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[sacredlandscapelist] Re: Gematria Mysteries of Jesus Christ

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  • Dan Washburn
    Mike -- Thanks hugely for the referal url to dan gleason s web site on the gematria mysteries of Jesus Christ. I ve looked at the 1st chapter and am in
    Message 1 of 18 , May 1, 1999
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      Mike --

      Thanks hugely for the referal url to dan gleason's web site on the gematria
      mysteries of Jesus Christ. I've looked at the 1st chapter and am in process of
      downloading the book, but from what I've seen so far it may well be another
      major piece in recovering the hidden wisdom in early christianity.

      One thing that bothers me about michell, fideler, and now gleason is the lack
      of spiritual content, of a real connection with the mystical heart of Jesus'
      teachings and the inner radiance of the saints, the transformation into glory
      as St. Paul calls it. We should be finding a treasure map in these mysteries,
      not intellectual games for jewish/gentile geometers.

      I ran across a reference to gematria in the building of King's College Chapel
      (not really a chapel, since it is longer than Oxford Cathedral). Nigel Pennick
      says in The Ancient Science of Geomancy that it has 26 stained glass windows,
      26 structural uprights, 26 ribs in each pair of fans in the vaulting, etc. 26
      is the gematria number of the tetragrammaton IHVH and IHVH is carved over the
      west door. Further the ground plan proportions are laid out via ad triangulum,
      as can be seen in Reginald Ely's drawing for the chapel. (He has a book called
      The Mysteries of Kings College Chapel which I have not seen.)

      I've heard that there is gematria connected with Chartre Cathedral as well, but
      have never seen an exposition on it. With two examples, the question is raised
      as to whether gematria formed a hidden part of the science of cathedral
      building.

      Pennick's book contains a number of references to the history of ad quadratum
      and ad triangulum which I think you would be interested in plus references to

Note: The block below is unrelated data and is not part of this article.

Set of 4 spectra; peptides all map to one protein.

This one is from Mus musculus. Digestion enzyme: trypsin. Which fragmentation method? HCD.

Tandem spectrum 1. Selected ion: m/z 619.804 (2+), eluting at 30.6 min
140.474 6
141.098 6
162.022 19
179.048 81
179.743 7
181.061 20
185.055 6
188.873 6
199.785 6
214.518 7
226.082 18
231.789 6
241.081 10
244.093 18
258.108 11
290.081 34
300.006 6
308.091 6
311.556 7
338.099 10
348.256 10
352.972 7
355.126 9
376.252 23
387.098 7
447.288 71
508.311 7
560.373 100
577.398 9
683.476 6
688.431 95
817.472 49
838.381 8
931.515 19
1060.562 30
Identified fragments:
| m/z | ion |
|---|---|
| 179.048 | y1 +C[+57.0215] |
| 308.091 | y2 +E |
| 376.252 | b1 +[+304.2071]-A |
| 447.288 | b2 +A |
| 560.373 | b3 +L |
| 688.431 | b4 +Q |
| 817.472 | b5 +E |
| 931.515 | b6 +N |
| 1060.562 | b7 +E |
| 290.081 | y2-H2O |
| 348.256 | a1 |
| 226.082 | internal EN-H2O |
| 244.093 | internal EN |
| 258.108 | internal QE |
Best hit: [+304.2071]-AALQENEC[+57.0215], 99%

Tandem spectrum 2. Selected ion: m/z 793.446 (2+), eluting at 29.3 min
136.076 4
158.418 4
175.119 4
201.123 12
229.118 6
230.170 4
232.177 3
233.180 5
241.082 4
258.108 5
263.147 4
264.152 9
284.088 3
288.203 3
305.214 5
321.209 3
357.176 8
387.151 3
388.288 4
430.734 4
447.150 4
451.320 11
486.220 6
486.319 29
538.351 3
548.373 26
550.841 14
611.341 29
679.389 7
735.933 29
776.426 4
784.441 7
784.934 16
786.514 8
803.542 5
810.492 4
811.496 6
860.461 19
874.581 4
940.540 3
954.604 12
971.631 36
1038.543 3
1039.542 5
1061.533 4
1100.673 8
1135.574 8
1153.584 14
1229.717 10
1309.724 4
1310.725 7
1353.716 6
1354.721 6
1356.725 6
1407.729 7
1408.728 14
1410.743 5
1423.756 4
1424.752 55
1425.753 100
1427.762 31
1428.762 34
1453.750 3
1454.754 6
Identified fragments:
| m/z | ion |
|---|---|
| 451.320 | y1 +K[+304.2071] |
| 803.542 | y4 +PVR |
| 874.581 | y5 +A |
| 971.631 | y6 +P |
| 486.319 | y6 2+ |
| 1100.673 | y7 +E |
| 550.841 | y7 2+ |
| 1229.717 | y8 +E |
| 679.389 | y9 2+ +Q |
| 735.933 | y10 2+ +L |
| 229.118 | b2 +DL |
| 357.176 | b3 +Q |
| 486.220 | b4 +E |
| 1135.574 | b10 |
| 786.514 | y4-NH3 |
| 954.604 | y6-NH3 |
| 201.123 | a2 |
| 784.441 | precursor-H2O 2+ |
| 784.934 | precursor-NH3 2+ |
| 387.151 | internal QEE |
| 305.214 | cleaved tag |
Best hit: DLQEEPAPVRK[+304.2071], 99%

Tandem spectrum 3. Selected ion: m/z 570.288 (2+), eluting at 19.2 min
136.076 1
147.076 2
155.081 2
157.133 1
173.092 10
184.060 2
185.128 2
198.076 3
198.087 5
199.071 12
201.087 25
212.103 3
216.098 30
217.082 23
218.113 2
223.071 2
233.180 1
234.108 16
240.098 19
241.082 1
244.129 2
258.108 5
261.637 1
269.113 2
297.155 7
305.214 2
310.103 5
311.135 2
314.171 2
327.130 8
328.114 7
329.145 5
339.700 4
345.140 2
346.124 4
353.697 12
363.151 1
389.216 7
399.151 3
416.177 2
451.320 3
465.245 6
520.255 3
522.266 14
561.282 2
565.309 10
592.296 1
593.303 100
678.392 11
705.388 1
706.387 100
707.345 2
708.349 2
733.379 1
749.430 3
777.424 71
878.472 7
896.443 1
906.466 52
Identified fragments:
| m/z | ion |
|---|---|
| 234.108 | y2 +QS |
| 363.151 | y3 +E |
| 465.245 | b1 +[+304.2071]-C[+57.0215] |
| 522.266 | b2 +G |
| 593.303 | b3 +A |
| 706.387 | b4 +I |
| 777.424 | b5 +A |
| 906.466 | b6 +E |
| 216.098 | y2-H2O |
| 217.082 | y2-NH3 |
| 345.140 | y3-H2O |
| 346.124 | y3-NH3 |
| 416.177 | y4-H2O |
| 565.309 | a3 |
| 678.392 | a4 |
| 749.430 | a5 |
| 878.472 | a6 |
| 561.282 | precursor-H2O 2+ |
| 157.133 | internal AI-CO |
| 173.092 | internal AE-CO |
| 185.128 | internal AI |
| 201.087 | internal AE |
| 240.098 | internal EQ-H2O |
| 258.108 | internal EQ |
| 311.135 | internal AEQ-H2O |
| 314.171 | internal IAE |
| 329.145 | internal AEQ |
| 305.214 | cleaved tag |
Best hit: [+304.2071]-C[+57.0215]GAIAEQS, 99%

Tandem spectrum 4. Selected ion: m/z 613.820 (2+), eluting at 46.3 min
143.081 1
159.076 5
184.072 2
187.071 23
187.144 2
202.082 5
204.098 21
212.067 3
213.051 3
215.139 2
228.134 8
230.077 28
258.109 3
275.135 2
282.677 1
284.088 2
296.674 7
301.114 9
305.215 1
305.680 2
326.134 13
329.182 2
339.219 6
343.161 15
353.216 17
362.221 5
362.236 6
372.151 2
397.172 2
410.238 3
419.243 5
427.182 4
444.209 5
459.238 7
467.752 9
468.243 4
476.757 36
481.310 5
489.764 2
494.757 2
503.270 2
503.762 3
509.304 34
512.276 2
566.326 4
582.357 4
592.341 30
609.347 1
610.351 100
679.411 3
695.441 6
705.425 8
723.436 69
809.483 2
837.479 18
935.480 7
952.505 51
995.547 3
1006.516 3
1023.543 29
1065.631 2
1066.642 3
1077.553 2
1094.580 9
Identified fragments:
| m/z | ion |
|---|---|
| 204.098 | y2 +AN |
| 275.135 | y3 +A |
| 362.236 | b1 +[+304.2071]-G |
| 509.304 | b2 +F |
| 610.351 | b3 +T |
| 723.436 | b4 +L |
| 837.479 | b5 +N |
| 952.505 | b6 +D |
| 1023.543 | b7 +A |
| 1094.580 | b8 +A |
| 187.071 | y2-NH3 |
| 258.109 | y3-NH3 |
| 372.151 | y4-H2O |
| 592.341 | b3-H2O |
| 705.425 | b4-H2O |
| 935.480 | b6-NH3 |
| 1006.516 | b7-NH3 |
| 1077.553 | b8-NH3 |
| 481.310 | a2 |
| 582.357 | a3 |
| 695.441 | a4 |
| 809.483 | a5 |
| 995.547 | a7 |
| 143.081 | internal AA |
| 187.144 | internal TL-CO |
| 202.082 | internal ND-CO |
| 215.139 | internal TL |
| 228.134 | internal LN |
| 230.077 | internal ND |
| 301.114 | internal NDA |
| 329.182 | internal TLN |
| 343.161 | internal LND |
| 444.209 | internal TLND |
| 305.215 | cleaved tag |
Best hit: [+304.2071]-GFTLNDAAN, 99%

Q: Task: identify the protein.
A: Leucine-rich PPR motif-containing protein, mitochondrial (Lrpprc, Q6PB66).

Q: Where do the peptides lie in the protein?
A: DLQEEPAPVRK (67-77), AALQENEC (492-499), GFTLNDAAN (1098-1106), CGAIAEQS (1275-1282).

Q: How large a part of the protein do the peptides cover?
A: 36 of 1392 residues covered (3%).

early german and spanish writers on the secrets of cathedral construction.

      By the way he has a great chapter on the omphalos (he agrees with my theory!).
      Sorry I haven't had a chance to post on the netting on the omphalos, everyday
      life has been pretty overwhelming the last few weeks, but I will get to it
      soon.

      Dan W.





      .

      Mike Bispham wrote:

      > I was invited by Daniel Gleason to visit his site at
      > http://www.jesus8880.com/homepage.htm, which details his book 'The Gematria
      > Mysteries of Jesus Christ'. This might be of interest to a number of
      > listmembers, and I'd be interested to know how you folks who know about
      > this stuff rate his research.
      >
      > Mike
      >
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    • Dan Washburn
      So far I have looked at the first 5 chapters of Dan Gleason s Gematria Mysteries of Jesus Christ, not with any great depth, since everyday life still has me by
      Message 2 of 18 , May 12, 1999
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        So far I have looked at the first 5 chapters of Dan Gleason's Gematria Mysteries of
        Jesus Christ, not with any great depth, since everyday life still has me by the
        throat. Chapters 1, 2, and 3 are very interesting and reveal new, probably true,
        information. Chapter 4 on the Parable of the Sower I found hard to follow, with
        very swampy diagrams. Chapter 5 is a variation on Dave Fideler's geometry of the
        feeding of the 5,000.

        So bravo to Dan Gleason, he has obviously done a lot of hard work and uncovered
        exciting new material. I am not at all sure that it is the entrance to the holy of
        holies of early Christian Gematria mysteries, however, though I have only read the
        first 5 chapters in a semi-skimming mode.

        One problem is the margin of error that he allows. I always understood that the